In response to the national #metoo movement, the Oregon legislature passed the 2019 Oregon Workplace Fairness Act. The Workplace Fairness Act (the “Act”) takes aim at employer’s employment agreements, settlement agreements, anti-harassment and discrimination policies as well as increasing the statute of limitations for a number of unlawful employment actions. The Act was passed in the 2019 legislature and governs activity after September 29, 2019. However, employers are not required to implement the anti-harassment and discrimination policies discussed below until October 2020. Employment and Severance Agreements The Act prohibits employers from entering into employment agreements that contain a nondisclosure or non-disparagement provision that prevents employees from discussing workplace harassment or discrimination. In addition, the Act prohibits nondisclosure, non-disparagement, and no-rehire… Continue reading
For Oregon employers, the minimum wage increased again on July 1, 2019, part of incremental increases under a 2016 law. The new minimum wage rate differs depending on region. Standard: $11.25 Portland Metro Area: $12.50 Non-urban Oregon counties: $11.00. If you are unsure of which rate applies to your employees, visit BOLI’s website for a map of the Portland rate area and list of non-urban counties. Please feel free to contact Sather, Byerly, & Holloway with any questions.
Kaiser Permanente and Sather Byerly & Holloway are sponsoring a work group for Oregon and Washington employers related to leave management. This open-forum roundtable will allow employers to bring their questions and share their insights on how to address various disability and leave requirements under state, federal or local laws. Rebecca Watkins, partner at Sather Byerly & Holloway LLP, will lead the group. She will be joined by Dr. Carrie Davino, Medical Director at Northwest Permanente, PC, who will provide insights from the medical perspective. Come network, learn from, and share with other employers! When: April 17, 2019, 11:30am – 1:30pm Where: Kaiser Permanente- Town Hall Ballroom * 3704 N Interstate Avenue * Portland, OR 97227 Cost: Free… Continue reading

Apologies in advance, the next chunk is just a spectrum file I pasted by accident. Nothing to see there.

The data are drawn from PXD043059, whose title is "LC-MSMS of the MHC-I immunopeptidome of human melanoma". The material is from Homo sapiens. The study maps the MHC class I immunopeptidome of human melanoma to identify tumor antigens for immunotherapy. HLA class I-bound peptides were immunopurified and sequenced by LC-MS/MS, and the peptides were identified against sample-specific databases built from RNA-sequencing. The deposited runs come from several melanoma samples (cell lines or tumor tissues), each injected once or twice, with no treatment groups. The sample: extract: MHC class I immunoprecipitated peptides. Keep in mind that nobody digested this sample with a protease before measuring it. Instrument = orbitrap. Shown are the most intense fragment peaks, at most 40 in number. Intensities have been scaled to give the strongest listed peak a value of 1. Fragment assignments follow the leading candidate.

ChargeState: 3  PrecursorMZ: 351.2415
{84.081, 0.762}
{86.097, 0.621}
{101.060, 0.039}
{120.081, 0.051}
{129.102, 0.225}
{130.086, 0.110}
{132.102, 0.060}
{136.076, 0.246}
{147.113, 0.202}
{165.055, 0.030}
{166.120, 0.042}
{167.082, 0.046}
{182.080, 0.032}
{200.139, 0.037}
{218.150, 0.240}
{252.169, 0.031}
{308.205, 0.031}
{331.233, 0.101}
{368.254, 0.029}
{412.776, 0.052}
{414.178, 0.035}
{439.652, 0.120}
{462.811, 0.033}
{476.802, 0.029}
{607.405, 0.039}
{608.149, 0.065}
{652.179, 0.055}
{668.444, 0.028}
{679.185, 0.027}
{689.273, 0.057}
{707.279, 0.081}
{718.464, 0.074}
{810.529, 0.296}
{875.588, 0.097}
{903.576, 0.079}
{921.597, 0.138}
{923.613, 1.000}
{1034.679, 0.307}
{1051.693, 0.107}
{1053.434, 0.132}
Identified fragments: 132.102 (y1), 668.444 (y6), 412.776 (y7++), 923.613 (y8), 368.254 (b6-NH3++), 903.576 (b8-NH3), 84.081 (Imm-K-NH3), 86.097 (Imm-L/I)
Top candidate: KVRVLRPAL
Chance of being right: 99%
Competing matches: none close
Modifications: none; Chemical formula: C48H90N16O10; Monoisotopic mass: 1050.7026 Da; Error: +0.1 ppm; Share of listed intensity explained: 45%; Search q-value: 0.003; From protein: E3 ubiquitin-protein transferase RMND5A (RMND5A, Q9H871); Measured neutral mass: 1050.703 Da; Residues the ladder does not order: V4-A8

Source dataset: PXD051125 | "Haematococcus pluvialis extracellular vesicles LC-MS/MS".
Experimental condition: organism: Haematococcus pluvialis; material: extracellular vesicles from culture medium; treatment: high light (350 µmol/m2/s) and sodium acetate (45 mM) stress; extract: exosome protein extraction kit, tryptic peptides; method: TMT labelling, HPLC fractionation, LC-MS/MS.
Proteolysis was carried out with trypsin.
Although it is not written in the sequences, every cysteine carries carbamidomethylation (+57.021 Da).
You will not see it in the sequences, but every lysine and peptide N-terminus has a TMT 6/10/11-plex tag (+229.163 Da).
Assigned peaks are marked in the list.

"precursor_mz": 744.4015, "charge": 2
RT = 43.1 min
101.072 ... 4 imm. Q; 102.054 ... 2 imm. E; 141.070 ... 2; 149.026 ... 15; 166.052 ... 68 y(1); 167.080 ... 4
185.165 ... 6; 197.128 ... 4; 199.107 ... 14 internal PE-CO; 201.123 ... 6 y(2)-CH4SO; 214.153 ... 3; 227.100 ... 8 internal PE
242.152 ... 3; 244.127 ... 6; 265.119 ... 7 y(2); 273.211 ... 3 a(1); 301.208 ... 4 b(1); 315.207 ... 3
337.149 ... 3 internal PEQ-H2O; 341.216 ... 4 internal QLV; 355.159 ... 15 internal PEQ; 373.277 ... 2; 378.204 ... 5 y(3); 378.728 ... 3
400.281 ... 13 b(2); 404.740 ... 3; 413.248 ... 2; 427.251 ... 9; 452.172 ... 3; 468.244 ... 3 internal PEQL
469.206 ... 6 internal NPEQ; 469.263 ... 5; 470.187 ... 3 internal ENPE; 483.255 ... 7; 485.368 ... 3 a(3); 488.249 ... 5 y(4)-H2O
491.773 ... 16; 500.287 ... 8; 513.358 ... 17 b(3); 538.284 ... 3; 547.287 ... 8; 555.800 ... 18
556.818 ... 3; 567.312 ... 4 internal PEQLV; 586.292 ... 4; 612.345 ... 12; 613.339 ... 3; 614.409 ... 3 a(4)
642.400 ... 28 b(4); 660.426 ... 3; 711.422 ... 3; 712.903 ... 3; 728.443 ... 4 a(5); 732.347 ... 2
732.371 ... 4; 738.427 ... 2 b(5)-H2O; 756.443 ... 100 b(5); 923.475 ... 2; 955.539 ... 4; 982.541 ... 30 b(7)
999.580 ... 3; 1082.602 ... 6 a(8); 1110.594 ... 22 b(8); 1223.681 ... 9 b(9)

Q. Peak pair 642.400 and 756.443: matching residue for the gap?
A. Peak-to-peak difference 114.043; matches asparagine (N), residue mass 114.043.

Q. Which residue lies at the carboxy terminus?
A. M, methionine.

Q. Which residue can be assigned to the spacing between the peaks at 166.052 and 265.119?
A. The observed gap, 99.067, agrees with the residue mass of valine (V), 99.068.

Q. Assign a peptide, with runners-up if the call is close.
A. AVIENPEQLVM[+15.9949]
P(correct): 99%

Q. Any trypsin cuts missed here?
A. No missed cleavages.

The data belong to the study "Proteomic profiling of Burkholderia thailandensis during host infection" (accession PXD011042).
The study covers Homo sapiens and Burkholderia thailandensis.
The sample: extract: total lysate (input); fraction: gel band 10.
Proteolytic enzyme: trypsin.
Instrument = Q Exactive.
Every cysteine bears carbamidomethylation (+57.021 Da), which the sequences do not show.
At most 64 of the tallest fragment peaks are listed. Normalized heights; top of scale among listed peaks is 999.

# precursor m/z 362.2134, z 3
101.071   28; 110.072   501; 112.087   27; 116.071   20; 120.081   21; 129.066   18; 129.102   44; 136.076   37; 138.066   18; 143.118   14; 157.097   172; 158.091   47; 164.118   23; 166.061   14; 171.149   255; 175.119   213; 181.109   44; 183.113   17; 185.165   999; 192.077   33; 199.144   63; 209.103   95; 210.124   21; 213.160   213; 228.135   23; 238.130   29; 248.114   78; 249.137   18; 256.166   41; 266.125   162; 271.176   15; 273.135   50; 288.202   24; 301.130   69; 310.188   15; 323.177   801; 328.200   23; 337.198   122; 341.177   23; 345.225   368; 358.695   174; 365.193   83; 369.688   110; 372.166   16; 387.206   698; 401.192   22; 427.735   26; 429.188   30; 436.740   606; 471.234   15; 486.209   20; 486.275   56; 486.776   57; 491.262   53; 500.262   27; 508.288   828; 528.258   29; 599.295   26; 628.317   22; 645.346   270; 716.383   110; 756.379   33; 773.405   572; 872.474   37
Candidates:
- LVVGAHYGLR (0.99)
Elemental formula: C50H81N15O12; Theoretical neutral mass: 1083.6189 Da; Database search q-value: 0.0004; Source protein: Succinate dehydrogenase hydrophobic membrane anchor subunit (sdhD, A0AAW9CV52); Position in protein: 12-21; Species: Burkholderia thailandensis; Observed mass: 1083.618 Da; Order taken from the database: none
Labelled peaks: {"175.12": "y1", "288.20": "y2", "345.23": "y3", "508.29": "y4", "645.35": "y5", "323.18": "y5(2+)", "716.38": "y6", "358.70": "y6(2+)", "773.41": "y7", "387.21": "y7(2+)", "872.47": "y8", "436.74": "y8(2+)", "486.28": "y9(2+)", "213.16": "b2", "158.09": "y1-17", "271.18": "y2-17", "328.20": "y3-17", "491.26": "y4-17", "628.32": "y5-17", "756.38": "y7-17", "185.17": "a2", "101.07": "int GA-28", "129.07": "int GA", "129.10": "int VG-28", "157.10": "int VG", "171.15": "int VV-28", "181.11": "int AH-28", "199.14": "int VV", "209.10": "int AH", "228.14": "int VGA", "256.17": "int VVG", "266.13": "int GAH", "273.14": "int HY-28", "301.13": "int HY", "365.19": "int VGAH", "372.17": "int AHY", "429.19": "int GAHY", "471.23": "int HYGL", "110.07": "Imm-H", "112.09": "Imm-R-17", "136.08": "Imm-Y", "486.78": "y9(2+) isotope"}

How many times have you heard Human Resources tell you to document, document, document? Well, it’s because of cases like Estep v. Forever 21. This case, from the US District Court of Oregon, is a good reminder of what can happen when you fail to document and discuss performance issues with struggling employees. Forever 21 hired Jonathan Estep in July 2012. He quickly worked his way up to district manager, covering all stores in the state of Washington. By November 2015, he was temporarily assigned to stores in the Sacramento district. Despite his quick rise, Estep was not a top performer. In November 2015, Forever 21 identified the 100 worst performing stores in the US. Estep oversaw 6 of the… Continue reading
The Oregon Bureau of Labor and Industries (BOLI) recently issued final rules implementing the Oregon Equal Pay Law, most provisions of which take effect on January 1, 2019. The full text is available on the BOLI web site here. The final rules contain only minor changes from the proposed rules (see our previous blog post for a detailed discussion). The rules continue to define “work of comparable character” as work that includes substantially similar knowledge, skill, effort, responsibility and working conditions, with no single factor being determinative.” Key to this definition is the emphasis that “no single factor” will be determinative – in other words, employers should point to multiple factors to justify differences in pay… Continue reading
Check out the new Oregon and Washington Absence and Disability Management group on LinkedIn. This new group is aimed at giving employers and HR professionals a forum to share ideas and learn about changes specific to the unique laws and requirements in Oregon and Washington. Join the group and share with others who may be interested!